Up close, someone who has seen the original in Mexico City will invariably say it could pass for that original they have seen, down to the rips, tears and folds in the cloak.

The original is actually a cloak made of cactus that has survived through the centuries. According to the faithful, it belonged to Aztec peasant Juan Diego to whom the Virgin Mary appeared in 1531 and who became a conduit between Our Lady of Guadalupe and her people of the New World.

Diego asked the local bishop to build a church to honor her. When the bishop requested a sign that Diego’s story was true, the Virgin of Guadalupe directed him to collect roses growing on a desolate hilltop and take them to the bishop wrapped in his cloak.

When Diego delivered the roses, the bishop and other witnesses were astounded to find the image of the Virgin of Guadalupe imprinted on Diego’s cloak.

Mexicans and other Latinos are so wedded to the belief that in 2002, Pope John Paul II honored their long-standing pleas, and Juan Diego was canonized as a saint.

The retired cardinal of the archdiocese, Roger Mahony, has declared the Virgin of Guadalupe more than a symbol of devotion for Mexicans and other Latinos.

“Let us not forget that the Virgin of Guadalupe is the mother of everyone,” he said in his last Feast Day Mass. “She appeared to Juan Diego, but he had to present himself to the bishop.”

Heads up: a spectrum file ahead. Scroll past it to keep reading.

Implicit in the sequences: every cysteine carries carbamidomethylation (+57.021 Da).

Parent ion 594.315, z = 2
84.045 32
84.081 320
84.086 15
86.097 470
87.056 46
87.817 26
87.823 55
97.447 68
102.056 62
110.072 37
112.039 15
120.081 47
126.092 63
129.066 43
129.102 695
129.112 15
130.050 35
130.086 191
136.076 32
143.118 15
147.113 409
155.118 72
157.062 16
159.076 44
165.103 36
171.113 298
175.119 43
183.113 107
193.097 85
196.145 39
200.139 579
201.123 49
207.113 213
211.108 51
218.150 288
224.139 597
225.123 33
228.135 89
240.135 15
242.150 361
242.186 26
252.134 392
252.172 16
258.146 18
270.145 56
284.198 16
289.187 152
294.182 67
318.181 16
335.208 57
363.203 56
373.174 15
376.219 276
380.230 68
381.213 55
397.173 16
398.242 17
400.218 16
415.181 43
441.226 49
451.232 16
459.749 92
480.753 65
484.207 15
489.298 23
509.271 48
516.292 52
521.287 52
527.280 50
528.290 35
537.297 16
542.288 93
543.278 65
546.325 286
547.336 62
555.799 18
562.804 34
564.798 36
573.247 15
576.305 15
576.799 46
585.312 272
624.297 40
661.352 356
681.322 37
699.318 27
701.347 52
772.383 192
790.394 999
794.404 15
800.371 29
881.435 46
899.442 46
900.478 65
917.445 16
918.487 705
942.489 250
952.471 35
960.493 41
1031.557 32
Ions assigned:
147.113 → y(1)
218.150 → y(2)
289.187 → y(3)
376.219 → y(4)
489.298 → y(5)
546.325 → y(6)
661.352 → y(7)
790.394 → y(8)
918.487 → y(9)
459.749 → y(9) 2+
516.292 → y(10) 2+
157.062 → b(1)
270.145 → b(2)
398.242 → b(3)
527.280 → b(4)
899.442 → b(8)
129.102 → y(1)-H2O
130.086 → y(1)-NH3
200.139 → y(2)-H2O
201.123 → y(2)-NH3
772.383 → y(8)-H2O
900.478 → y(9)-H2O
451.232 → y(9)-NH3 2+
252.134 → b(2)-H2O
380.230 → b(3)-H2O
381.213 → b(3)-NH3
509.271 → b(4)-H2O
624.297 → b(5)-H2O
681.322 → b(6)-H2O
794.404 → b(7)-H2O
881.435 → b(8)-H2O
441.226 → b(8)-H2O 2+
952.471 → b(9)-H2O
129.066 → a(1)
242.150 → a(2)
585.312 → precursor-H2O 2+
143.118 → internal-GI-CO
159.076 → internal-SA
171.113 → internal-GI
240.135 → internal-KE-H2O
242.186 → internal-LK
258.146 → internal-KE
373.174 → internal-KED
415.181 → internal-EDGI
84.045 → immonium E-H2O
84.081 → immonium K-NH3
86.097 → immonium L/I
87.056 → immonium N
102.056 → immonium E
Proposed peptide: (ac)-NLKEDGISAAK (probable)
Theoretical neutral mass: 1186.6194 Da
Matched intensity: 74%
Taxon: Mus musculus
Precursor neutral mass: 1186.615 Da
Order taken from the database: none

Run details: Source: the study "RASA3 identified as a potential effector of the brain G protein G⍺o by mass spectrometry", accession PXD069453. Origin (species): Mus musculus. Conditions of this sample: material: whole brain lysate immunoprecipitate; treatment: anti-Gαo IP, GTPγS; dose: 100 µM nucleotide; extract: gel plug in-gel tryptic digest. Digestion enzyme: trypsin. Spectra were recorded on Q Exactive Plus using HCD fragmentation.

“The bishop, not Juan Diego, was in charge of building her church because her church would be for everyone, not just for Mexicans. Mary wishes to be of comfort and help to all mankind.”

This year, Archbishop Gomez has already issued a message.

“Today, Our Lady of Guadalupe calls all of us to follow Juan Diego’s example,” says Gomez. “She calls us to tell our neighbors the good news that they are children of God, sons and daughters of our heavenly Father who loves them. She calls us to love the Church and stay close to her teachings. She calls us to make our neighborhoods and communities strong and to build a Church and a society that reflects the truth that we are one family of God.

“We must open our hearts to conversion, so that like his miraculous tilma, our hearts might be imprinted with the image of the Virgin and her Son.”

Our Lady of Guadalupe

Elia Jasso looks at offerings in honor of the feast day of the Lady of Guadalupe at Our Lady of Guadalupe Church Monday, Dec. 12, 2011, in Houston. Our Lady of Guadalupe, an apparition of the Virgin Mary that occurred outside Mexico City in 1531, remains a popular religious, cultural and ethnic symbol for Mexican-American Catholics. (AP Photo/Houston Chronicle, Cody Duty)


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This content is under a special licensing agreement with VOXXI and cannot be republished via our Creative Commons license. For more details, please see http://voxxi.com/creative-commons/